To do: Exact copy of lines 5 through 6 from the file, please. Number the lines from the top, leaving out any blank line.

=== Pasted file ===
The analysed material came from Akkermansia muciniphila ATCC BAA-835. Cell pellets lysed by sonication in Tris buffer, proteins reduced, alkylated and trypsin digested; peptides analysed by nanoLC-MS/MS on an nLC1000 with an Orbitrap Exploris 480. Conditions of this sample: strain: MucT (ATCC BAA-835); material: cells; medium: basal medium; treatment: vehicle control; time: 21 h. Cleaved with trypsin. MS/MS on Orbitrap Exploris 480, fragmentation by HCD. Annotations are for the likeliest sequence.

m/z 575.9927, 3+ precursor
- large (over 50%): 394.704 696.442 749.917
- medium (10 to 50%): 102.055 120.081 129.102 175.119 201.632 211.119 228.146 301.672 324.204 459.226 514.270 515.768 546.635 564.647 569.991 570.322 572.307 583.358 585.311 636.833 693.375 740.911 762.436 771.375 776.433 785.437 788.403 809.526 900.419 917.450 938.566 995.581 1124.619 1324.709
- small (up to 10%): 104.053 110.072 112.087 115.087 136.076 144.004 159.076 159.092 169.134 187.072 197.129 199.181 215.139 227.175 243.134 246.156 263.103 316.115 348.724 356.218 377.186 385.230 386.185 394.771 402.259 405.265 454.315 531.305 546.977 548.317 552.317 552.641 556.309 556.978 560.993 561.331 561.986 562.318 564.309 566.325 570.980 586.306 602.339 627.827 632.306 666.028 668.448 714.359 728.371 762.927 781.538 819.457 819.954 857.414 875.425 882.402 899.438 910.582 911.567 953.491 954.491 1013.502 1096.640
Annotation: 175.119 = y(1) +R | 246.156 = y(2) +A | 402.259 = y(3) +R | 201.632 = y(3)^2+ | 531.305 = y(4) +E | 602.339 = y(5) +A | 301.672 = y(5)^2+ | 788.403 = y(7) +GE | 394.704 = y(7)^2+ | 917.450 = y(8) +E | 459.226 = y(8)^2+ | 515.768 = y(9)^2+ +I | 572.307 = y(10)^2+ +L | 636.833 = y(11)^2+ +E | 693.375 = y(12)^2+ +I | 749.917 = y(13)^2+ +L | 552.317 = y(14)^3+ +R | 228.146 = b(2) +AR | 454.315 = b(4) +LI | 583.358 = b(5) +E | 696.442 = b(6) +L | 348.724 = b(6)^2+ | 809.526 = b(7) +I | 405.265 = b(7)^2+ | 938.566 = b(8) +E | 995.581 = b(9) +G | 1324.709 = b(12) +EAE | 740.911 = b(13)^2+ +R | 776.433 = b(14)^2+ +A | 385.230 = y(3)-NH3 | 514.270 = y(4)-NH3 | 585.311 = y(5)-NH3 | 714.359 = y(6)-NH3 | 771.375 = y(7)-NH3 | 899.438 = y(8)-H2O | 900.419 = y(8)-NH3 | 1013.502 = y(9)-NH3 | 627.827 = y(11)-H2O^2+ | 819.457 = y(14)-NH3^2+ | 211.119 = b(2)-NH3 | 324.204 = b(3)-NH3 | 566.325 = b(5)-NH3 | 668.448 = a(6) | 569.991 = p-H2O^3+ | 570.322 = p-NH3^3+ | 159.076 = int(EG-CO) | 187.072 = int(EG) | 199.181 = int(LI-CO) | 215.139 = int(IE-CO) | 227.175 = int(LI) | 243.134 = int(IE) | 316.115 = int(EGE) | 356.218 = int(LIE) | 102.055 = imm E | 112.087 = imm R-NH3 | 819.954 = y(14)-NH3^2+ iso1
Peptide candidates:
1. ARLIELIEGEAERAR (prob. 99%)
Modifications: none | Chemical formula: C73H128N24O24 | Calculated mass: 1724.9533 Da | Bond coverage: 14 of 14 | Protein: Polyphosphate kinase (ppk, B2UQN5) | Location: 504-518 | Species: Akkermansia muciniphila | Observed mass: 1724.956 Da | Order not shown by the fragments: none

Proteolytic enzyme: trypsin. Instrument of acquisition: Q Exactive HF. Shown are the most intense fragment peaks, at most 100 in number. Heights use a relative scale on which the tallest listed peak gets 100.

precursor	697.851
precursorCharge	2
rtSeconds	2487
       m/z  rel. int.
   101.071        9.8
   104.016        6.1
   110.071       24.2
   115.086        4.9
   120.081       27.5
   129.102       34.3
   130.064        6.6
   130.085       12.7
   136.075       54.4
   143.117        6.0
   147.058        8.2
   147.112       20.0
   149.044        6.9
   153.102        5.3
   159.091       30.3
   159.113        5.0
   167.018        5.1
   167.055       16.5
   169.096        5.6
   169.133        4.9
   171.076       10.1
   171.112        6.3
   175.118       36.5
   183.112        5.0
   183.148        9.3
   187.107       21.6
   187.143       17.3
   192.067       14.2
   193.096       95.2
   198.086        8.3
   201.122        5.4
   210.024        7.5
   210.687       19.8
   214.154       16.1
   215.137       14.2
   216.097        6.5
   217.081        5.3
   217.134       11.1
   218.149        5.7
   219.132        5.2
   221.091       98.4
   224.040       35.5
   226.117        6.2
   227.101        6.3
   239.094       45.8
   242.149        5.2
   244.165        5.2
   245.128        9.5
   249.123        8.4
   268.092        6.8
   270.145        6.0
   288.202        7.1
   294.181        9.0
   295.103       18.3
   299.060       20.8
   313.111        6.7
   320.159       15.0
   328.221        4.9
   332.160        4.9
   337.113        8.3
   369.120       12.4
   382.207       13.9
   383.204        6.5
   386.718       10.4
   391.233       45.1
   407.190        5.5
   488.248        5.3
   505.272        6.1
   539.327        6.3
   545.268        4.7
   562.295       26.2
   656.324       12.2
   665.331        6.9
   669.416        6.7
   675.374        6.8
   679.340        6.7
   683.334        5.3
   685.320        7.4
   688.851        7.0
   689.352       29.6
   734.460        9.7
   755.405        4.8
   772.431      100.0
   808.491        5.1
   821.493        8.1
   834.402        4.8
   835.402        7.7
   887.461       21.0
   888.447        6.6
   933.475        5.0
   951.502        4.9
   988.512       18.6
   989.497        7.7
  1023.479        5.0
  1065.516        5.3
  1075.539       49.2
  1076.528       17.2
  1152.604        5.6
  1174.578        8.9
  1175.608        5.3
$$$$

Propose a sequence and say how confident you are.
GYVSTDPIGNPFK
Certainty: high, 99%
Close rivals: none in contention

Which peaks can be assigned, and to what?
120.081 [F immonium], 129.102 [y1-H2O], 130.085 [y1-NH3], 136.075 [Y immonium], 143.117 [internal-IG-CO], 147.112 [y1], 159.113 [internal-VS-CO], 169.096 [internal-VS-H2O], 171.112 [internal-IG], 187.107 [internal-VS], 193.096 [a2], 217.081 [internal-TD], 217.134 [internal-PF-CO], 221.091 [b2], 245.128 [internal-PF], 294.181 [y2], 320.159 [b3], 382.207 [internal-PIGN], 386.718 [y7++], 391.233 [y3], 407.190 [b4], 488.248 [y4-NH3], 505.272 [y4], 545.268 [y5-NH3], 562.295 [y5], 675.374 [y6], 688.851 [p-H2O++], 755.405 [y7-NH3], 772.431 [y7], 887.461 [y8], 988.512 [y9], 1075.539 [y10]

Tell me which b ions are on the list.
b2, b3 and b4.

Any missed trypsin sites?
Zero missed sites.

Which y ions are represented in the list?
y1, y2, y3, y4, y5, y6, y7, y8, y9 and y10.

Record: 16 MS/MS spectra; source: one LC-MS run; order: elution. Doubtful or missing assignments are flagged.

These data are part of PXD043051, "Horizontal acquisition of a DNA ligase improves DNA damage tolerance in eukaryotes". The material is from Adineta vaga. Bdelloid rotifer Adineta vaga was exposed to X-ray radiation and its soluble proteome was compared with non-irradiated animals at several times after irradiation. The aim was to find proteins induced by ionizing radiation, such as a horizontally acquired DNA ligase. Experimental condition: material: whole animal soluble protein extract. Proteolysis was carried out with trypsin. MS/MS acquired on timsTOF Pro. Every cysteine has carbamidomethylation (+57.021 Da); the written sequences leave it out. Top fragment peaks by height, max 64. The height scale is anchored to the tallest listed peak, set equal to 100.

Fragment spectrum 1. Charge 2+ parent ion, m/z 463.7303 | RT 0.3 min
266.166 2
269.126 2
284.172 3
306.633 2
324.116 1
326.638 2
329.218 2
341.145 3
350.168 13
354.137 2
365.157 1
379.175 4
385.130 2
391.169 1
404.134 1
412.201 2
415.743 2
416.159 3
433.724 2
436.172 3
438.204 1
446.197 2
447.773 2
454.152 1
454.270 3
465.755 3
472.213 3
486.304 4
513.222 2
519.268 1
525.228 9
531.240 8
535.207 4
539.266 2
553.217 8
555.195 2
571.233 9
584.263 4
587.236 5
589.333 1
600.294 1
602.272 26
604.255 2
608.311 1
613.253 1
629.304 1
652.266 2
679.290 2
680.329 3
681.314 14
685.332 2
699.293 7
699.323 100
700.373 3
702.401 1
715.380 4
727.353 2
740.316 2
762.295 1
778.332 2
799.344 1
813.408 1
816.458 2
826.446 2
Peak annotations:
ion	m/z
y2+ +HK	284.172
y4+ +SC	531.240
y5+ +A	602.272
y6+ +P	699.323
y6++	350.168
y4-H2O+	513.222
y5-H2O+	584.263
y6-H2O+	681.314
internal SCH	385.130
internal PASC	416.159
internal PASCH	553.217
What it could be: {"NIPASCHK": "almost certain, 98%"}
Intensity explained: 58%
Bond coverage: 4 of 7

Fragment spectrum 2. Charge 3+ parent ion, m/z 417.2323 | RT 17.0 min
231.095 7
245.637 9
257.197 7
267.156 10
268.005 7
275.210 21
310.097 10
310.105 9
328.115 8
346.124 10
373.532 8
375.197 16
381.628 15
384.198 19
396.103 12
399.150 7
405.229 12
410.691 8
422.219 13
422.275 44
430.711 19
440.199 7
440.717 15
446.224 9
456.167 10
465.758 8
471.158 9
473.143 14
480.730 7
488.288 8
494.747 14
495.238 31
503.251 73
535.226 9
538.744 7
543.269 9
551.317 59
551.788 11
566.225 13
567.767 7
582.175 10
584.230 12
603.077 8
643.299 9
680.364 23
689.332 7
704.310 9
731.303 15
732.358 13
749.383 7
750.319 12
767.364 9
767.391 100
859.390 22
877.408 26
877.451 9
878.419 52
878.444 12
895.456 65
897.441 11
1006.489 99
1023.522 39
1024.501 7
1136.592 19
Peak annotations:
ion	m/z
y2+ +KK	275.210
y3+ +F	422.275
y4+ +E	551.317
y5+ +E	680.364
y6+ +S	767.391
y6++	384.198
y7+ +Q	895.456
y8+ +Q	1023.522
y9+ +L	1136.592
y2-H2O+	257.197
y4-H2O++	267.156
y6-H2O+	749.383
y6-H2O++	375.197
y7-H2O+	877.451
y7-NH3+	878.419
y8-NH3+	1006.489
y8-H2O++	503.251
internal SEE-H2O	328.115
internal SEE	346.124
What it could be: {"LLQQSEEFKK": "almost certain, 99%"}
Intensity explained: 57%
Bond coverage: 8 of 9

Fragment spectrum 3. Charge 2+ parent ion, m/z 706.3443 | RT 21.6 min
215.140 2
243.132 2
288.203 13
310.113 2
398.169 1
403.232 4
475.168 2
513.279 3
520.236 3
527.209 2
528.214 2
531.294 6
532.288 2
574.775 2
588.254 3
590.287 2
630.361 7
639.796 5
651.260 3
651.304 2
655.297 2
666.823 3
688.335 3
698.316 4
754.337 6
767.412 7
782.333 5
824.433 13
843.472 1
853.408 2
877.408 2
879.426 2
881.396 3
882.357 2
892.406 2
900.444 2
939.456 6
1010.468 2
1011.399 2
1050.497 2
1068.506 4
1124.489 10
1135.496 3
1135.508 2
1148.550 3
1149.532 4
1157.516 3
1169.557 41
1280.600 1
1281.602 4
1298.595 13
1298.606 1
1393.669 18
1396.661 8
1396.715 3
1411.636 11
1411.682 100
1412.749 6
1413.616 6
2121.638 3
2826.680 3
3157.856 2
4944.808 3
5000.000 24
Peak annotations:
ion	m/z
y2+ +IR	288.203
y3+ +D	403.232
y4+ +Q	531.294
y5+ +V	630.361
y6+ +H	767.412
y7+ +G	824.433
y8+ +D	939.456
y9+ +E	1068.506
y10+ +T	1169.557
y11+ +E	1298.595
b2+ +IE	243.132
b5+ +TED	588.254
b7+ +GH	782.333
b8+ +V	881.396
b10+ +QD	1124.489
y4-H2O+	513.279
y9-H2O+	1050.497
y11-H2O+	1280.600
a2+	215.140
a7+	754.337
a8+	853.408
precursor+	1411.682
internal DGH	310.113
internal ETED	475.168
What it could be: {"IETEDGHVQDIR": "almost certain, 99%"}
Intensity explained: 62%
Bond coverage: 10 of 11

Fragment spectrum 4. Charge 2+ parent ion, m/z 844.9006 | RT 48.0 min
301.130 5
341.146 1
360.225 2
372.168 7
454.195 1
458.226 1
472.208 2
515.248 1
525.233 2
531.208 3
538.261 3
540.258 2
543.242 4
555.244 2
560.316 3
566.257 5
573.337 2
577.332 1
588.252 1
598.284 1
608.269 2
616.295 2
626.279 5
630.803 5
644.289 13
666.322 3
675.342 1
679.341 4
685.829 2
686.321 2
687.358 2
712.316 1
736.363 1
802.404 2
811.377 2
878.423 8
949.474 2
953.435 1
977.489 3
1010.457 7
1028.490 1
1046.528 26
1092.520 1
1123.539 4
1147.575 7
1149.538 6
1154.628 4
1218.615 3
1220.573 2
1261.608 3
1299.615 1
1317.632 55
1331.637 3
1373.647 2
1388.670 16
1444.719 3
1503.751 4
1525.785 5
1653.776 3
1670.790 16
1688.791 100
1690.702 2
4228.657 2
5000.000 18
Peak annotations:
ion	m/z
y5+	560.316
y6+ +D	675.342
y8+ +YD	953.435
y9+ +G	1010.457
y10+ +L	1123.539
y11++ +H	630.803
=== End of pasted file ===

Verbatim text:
- small (up to 10%): 104.053 110.072 112.087 115.087 136.076 144.004 159.076 159.092 169.134 187.072 197.129 199.181 215.139 227.175 243.134 246.156 263.103 316.115 348.724 356.218 377.186 385.230 386.185 394.771 402.259 405.265 454.315 531.305 546.977 548.317 552.317 552.641 556.309 556.978 560.993 561.331 561.986 562.318 564.309 566.325 570.980 586.306 602.339 627.827 632.306 666.028 668.448 714.359 728.371 762.927 781.538 819.457 819.954 857.414 875.425 882.402 899.438 910.582 911.567 953.491 954.491 1013.502 1096.640
Annotation: 175.119 = y(1) +R | 246.156 = y(2) +A | 402.259 = y(3) +R | 201.632 = y(3)^2+ | 531.305 = y(4) +E | 602.339 = y(5) +A | 301.672 = y(5)^2+ | 788.403 = y(7) +GE | 394.704 = y(7)^2+ | 917.450 = y(8) +E | 459.226 = y(8)^2+ | 515.768 = y(9)^2+ +I | 572.307 = y(10)^2+ +L | 636.833 = y(11)^2+ +E | 693.375 = y(12)^2+ +I | 749.917 = y(13)^2+ +L | 552.317 = y(14)^3+ +R | 228.146 = b(2) +AR | 454.315 = b(4) +LI | 583.358 = b(5) +E | 696.442 = b(6) +L | 348.724 = b(6)^2+ | 809.526 = b(7) +I | 405.265 = b(7)^2+ | 938.566 = b(8) +E | 995.581 = b(9) +G | 1324.709 = b(12) +EAE | 740.911 = b(13)^2+ +R | 776.433 = b(14)^2+ +A | 385.230 = y(3)-NH3 | 514.270 = y(4)-NH3 | 585.311 = y(5)-NH3 | 714.359 = y(6)-NH3 | 771.375 = y(7)-NH3 | 899.438 = y(8)-H2O | 900.419 = y(8)-NH3 | 1013.502 = y(9)-NH3 | 627.827 = y(11)-H2O^2+ | 819.457 = y(14)-NH3^2+ | 211.119 = b(2)-NH3 | 324.204 = b(3)-NH3 | 566.325 = b(5)-NH3 | 668.448 = a(6) | 569.991 = p-H2O^3+ | 570.322 = p-NH3^3+ | 159.076 = int(EG-CO) | 187.072 = int(EG) | 199.181 = int(LI-CO) | 215.139 = int(IE-CO) | 227.175 = int(LI) | 243.134 = int(IE) | 316.115 = int(EGE) | 356.218 = int(LIE) | 102.055 = imm E | 112.087 = imm R-NH3 | 819.954 = y(14)-NH3^2+ iso1